Cold calling is a process of selling where you are trying to get the interest of someone in your products and services, although you do not know each other. Most of the time, cold calling gets you a cold shoulder from the prospect. This technique is not for the faint-hearted. But why should you even bother to do it?
The answer is that the technique yields a positive result. It is one of the few ways you can unearth previously unsuspected contacts, people not satisfied with the existing situation or willing to look for a better deal. The best way that you can approach is to keep in mind that it is not likely to be a pleasant experience and be ready with some good strategies.
Here are some tips for successful cold calling:
Prepare a good list of targeted prospects. A more organized approach yields higher potential success of your effort. You can do this by using a targeted prospect list rather than a random approach. Think of the activity as a networking process. You can start building your network by calling existing clients and asking them for names of their friends who may need your product / service.
This approach yields three advantages. First, it expands your prospect list. Then, it gives you an introduction when you call the prospect. Lastly, it maintains your relationship with current clients. And, who knows, there may be new business opportunities your existing clients want to discuss, so the call by itself would be fruitful.
Other sources of prospects may include Yellow Page listings, Internet search engines, industry publication mailing lists and advertisements, and mailing lists of conventions or trade shows.
Set your own objectives. For this to be a successful activity, you have to set your own goals. Keep in mind that you are playing the law of surprises – sooner or later, you'll strike gold. Set a schedule (day / time) your calls. Your aim must be to be able to speak directly with the person who makes or influences the decision to buy.
Define your successful result. To avoid getting downhearted, remember success in cold calling is not measured by an immediate deal. Rather, the goal really is to start a new relationship with a prospect, who will want your product / service at some time. 'Some time' may be now or a month from now.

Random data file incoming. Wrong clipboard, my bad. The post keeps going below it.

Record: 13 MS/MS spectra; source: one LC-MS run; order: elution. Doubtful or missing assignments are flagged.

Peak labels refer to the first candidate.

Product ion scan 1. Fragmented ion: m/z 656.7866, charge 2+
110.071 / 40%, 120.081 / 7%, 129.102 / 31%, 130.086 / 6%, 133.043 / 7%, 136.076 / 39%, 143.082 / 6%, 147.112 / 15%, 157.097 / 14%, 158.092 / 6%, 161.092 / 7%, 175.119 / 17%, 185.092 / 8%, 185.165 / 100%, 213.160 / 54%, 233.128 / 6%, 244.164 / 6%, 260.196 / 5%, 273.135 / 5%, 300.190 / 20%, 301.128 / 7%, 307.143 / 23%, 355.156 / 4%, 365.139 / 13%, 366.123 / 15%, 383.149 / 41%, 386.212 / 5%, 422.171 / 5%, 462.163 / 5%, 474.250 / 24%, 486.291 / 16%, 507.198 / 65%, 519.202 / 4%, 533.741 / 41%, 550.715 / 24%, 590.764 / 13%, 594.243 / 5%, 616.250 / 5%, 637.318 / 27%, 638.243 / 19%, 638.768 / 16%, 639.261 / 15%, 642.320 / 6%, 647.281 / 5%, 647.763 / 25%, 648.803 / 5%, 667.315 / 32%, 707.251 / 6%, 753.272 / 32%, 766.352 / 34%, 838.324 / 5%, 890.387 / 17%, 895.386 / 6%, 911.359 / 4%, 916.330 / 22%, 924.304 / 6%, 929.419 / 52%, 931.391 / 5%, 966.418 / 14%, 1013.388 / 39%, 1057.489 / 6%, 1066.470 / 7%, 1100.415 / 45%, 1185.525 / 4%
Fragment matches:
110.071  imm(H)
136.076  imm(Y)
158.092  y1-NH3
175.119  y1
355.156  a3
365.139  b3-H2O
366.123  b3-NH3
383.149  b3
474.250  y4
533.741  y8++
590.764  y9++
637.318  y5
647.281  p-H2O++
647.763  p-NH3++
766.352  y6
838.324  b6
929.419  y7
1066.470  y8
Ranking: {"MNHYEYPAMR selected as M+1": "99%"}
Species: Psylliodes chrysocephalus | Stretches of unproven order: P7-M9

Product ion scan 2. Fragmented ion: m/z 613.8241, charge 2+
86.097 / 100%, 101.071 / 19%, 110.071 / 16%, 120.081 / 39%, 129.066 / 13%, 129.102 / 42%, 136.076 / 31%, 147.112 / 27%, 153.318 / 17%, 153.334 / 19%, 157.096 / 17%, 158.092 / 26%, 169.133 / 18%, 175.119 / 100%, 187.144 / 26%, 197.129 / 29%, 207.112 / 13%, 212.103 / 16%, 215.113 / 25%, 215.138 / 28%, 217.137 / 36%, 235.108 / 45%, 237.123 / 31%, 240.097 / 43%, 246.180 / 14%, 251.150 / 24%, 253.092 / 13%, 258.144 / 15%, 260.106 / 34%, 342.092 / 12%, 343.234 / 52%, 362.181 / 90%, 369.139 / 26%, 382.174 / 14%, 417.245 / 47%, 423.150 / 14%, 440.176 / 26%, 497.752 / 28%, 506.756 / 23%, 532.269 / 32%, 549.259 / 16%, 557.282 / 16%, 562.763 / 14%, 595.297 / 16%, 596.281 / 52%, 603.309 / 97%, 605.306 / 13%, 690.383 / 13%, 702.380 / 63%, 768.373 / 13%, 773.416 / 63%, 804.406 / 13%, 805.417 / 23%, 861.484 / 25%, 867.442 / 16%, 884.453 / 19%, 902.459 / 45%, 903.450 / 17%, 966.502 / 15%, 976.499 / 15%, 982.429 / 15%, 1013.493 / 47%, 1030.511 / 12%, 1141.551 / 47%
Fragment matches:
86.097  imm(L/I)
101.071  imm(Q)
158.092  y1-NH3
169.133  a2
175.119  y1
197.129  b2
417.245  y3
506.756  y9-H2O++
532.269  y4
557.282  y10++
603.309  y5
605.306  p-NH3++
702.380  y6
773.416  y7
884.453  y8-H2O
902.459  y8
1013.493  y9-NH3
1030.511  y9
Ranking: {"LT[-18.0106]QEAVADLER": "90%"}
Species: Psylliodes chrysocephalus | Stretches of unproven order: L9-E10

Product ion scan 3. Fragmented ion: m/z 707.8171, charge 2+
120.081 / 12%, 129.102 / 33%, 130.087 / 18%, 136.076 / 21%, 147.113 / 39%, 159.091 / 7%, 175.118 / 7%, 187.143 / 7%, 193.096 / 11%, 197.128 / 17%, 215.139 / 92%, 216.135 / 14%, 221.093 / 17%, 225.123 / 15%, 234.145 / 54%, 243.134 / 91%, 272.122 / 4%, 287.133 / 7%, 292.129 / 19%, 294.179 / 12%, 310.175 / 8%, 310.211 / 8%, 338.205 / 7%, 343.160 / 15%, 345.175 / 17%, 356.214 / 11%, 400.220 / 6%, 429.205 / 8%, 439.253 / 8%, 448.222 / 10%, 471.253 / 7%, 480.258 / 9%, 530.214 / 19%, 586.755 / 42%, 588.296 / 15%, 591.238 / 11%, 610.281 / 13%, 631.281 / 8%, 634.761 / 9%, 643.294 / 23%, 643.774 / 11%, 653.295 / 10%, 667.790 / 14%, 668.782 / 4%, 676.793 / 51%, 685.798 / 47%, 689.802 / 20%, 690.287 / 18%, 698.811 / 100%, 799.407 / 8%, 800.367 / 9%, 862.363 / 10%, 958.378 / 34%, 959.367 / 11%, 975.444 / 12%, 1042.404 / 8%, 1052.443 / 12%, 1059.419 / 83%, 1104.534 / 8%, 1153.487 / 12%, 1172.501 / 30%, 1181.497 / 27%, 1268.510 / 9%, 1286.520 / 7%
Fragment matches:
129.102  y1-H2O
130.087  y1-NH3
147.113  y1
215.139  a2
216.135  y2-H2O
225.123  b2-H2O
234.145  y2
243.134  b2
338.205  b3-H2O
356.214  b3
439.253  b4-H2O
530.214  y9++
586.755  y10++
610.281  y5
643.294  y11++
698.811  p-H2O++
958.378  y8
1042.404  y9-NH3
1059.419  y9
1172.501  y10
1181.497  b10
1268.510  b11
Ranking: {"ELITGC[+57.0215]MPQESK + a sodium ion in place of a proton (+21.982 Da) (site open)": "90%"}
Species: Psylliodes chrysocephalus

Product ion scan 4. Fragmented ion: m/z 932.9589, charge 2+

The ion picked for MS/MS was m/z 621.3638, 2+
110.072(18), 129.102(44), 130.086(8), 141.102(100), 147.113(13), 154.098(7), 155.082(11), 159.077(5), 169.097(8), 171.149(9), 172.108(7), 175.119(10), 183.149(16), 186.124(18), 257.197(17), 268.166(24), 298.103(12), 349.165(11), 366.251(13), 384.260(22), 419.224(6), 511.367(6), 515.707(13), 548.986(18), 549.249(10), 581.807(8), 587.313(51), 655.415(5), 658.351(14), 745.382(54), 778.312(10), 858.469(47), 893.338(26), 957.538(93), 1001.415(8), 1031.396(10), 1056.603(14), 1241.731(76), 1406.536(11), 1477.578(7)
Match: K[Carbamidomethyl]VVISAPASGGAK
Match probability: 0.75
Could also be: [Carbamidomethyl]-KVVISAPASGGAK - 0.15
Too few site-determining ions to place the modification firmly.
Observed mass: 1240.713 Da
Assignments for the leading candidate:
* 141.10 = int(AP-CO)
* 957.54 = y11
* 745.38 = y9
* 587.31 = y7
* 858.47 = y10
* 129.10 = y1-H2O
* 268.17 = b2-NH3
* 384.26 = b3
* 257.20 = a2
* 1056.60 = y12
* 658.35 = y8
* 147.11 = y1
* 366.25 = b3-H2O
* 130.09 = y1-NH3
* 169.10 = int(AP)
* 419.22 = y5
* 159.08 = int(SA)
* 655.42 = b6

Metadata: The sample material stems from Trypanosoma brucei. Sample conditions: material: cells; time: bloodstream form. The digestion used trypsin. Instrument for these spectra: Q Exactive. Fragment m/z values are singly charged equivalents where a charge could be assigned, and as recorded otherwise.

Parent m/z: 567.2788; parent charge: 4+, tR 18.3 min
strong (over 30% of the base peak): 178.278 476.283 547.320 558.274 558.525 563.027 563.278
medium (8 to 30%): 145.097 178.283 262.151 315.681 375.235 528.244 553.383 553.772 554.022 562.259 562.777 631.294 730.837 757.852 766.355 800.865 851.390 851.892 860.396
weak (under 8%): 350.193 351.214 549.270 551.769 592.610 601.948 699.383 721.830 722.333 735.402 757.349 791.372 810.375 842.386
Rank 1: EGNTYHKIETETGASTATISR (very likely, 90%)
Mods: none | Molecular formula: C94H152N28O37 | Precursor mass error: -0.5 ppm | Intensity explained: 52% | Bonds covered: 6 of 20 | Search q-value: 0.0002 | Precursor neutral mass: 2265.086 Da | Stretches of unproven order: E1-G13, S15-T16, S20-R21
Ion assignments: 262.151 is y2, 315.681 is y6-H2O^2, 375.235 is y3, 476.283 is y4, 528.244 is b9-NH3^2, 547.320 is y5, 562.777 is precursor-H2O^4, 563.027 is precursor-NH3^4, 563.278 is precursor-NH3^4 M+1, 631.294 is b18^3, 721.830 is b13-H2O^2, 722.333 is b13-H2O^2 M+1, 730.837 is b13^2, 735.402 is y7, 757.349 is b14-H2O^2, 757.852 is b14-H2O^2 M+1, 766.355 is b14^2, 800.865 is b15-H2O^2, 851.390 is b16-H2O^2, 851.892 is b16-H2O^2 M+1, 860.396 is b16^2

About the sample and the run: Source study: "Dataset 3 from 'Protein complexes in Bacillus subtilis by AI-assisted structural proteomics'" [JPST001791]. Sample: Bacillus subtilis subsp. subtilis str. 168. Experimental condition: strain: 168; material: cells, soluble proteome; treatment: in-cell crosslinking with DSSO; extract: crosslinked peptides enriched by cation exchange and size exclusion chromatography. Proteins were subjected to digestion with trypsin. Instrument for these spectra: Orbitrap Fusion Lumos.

The best outcome from such a call is setting up a meeting with the prospect. Even if the prospect does not have an immediate project in mind, try to schedule a face-to-face meeting to present your product / service and distribute your marketing materials. If this is not possible, the next-best output is where the prospect turns down your offer but refers you to others who can use your product / service.
Keep calling. Since you will need to call a number of prospects, you should keep the small talk down to a minimum. Your time is precious, so dial another number without replacing the handset as soon as you complete your call. Putting down the phone may cause you to lose your rhythm and to get distracted by a less intimidating activity.
Employ the aid of a script. It's not unusual to feel nervous during your calls. For this reason, a good prewritten script would be a big help. The script keeps you away from stumbling when talking to your client. You can also maximize, and avoid wasting, the little time a person on the other line is giving to you. It pays to be prepared when cold calling.